Delivering Kindness to Iranian Senior Center on Purim

March 20, 2019
2019 Maher Fellow Daniella Cohan helps prepare Purim baskets for residents of the Iranian Jewish Senior Center. Photo courtesy of 30 Years After

Candice Hakimianpour is looking forward to spending this Purim in the company of an older man.

For 29-year-old Hakimianpour, this Purim, she’ll forgo her usual Purim parties with fellow young professionals to spend her time with the septuagenarians and octogenarians at the Iranian Jewish Senior Center in Beverly Hills.

Hakimianpour is a member of a group of current and alumni members of 30 Years After’s Maher Fellowship program who will be delivering Purim baskets to center’s residents.

Established in 2014, the six-month fellowship is the nation’s only leadership program for young Iranian-American Jews. The program promotes leadership in American civic, political and Jewish life through bimonthly sessions that focus on topics ranging from the history of Persian Jewry to Israel advocacy and the imperative for philanthropy. This weekend, fellows are headed to the annual American Israel Public Affairs Committee Policy Conference in Washington, D.C. 

All of the residents of the senior center fled Iran after the revolution in 1979. 

“I see this visit to the senior center as visiting a significant piece of our past,” Hakimianpour said. “We can learn from it, gain wisdom with each conversation, and shape our future by heeding their advice.” 

Kevin Delijani, 25, said, “I grew up as a Persian Jew in Los Angeles because the generations that came before me built a community here 40 years ago. Whether there is still a Persian-Jewish community here in 40 years depends on my generation, and there is no better way to learn how we can make it thrive than from the people who built it.”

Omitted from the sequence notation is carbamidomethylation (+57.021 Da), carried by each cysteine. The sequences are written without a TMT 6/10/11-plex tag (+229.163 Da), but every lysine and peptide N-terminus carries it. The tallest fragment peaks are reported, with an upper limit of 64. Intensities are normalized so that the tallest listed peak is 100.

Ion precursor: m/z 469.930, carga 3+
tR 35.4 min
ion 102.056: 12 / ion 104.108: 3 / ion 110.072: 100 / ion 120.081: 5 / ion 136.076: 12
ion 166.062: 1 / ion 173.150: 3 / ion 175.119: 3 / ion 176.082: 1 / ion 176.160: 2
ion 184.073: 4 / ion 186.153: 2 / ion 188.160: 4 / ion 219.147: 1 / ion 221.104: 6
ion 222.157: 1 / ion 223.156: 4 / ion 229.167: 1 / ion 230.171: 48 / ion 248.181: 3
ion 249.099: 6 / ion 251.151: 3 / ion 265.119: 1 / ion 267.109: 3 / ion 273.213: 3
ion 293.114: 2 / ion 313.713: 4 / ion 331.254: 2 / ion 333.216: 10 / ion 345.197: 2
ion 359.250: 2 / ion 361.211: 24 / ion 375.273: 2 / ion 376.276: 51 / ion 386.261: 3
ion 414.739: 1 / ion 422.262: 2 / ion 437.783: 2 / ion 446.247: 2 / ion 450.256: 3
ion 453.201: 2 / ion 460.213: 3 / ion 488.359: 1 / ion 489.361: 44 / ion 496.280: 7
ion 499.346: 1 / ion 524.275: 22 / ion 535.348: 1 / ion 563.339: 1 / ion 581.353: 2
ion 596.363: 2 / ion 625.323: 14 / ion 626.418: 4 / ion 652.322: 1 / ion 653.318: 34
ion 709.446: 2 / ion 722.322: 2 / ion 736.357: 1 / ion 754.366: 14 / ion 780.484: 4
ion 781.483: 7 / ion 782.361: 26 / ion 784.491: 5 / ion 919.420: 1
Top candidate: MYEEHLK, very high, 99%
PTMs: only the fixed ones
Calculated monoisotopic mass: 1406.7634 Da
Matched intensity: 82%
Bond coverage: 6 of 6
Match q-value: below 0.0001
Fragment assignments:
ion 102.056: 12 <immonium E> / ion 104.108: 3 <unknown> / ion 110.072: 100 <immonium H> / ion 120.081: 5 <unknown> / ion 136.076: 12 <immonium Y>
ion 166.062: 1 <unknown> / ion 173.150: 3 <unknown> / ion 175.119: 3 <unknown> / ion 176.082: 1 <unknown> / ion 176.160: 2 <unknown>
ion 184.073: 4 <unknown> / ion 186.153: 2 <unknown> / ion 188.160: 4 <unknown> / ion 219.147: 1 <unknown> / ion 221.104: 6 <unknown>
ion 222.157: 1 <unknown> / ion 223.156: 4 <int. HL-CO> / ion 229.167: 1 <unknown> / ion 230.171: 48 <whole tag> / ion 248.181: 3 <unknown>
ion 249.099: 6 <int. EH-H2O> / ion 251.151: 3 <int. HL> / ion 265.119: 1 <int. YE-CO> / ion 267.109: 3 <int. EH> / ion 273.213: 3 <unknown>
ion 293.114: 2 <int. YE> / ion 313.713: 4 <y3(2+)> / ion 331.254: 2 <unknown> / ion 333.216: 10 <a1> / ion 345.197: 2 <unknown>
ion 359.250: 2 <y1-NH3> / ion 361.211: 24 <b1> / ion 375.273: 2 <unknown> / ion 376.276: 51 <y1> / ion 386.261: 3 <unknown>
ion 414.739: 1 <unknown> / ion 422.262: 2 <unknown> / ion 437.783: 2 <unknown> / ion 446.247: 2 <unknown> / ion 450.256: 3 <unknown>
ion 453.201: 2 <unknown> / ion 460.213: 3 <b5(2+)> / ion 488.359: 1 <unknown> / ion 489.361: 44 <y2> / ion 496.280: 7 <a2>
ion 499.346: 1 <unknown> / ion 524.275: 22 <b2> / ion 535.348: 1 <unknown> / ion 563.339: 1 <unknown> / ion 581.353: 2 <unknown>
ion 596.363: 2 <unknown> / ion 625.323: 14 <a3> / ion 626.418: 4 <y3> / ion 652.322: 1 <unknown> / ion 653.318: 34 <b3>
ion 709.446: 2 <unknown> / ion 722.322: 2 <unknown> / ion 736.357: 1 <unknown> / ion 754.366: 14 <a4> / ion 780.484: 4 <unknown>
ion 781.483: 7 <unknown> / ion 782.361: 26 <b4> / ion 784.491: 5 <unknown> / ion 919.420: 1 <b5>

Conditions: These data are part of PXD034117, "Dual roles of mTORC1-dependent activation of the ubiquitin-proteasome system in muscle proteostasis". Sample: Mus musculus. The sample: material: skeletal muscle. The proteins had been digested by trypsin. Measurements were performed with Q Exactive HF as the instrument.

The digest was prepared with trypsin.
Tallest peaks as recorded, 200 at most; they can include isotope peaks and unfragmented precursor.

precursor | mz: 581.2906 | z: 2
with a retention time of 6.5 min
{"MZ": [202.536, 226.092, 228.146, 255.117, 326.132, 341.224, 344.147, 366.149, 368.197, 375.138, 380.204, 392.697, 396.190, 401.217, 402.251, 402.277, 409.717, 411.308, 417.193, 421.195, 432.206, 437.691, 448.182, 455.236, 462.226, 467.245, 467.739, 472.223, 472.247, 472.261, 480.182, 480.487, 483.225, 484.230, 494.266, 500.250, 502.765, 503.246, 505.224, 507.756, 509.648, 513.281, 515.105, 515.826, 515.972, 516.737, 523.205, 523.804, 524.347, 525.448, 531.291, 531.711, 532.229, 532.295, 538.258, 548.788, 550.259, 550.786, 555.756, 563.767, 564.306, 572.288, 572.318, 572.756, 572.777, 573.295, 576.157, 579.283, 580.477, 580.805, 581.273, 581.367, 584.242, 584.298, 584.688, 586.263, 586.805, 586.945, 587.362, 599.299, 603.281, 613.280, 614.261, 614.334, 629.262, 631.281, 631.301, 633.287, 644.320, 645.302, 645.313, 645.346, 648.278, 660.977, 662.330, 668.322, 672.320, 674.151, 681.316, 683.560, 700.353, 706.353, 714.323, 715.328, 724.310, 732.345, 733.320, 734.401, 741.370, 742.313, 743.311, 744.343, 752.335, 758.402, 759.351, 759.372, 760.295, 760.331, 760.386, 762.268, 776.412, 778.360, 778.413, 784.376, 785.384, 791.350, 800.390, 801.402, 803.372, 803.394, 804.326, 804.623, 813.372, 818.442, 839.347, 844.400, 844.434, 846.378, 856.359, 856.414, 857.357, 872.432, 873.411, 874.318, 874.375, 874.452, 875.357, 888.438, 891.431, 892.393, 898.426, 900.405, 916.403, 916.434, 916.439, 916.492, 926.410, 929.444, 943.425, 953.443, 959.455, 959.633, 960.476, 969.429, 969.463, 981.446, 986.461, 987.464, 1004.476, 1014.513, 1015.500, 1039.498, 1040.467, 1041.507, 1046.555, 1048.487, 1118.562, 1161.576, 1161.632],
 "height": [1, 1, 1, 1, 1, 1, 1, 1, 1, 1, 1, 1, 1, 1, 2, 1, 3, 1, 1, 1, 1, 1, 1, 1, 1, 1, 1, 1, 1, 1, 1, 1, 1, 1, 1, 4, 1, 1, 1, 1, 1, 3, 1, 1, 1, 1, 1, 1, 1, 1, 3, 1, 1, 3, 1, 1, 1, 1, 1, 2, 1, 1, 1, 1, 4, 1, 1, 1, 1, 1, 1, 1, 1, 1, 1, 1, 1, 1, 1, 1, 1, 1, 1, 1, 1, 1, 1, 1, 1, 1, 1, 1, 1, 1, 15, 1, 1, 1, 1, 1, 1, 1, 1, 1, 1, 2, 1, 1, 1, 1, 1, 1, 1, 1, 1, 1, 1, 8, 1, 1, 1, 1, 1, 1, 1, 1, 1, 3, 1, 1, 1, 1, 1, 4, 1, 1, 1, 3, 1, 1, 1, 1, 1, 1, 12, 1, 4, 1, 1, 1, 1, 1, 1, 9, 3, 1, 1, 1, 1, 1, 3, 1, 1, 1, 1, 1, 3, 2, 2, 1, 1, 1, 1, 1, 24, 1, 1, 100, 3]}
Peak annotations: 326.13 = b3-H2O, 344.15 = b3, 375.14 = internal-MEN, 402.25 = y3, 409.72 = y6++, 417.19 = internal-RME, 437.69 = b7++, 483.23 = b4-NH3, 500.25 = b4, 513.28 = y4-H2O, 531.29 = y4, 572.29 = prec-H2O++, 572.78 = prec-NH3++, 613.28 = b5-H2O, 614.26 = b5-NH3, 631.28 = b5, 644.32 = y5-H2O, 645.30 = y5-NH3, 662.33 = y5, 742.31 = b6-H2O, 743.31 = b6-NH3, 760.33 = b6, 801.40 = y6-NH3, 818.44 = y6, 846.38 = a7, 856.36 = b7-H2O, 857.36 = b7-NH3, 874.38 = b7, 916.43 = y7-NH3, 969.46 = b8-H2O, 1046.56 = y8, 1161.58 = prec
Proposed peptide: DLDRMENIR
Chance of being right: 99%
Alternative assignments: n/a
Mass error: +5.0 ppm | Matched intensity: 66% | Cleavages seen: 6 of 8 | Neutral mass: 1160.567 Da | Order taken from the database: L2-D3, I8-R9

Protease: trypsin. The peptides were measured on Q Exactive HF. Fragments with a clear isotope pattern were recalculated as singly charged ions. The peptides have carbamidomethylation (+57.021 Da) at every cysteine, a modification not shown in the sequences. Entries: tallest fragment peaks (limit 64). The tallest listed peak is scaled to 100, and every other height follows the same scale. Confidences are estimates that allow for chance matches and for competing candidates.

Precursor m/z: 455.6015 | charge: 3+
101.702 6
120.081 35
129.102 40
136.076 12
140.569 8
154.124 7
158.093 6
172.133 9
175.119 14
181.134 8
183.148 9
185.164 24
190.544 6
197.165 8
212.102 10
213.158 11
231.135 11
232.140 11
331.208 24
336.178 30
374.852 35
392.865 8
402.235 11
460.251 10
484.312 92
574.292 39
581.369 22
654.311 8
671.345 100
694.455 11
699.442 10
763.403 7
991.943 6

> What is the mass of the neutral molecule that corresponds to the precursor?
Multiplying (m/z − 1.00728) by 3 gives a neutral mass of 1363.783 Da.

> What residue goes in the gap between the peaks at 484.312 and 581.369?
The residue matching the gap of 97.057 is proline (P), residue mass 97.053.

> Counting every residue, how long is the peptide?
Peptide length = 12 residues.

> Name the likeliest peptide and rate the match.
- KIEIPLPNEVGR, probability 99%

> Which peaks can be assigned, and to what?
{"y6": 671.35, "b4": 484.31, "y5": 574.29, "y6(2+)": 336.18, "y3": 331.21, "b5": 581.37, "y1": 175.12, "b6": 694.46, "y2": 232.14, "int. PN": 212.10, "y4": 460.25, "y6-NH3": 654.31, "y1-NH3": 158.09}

Daniella Cohan, 26, who helped make Purim baskets for the seniors several days before the event, said, “I’m grateful to be able to give back to those in the community who sacrificed so much to build better lives for our generation.” 

Ilana Yazdi, the senior center’s general manager, told the Journal that the Maher Fellows will be the first group of young professionals to visit the facility since the center’s founding in 2003. 

“This is so important,” she said. “For our seniors, they need this kind of attention, and youthful energy always uplifts and encourages them. The visitors can remind our residents of themselves and their children when they were young. And for the young people, when they visit here and see that they, too, will one day grow very old, they’ll be reminded to be a little kinder — both to themselves and to their parents.”

The organization 30 Years After plans to also visit the Iranian Jewish Senior Center next month to help residents welcome Shabbat with challah, grape juice, songs and stories. 

“Elie Wiesel once said that in Jewish history, there are no coincidences,” said 30 Years After President Sam Yebri. “That our community survived persecution in ancient Persia and again in modern Iran is no coincidence. Only by breaking bread with our elders can we find meaning and purpose in our survival.”

Tabby Refael is a Los Angeles-based writer and former co-founder and executive director of 30 Years After. She currently serves as director of the Maher Fellowship. 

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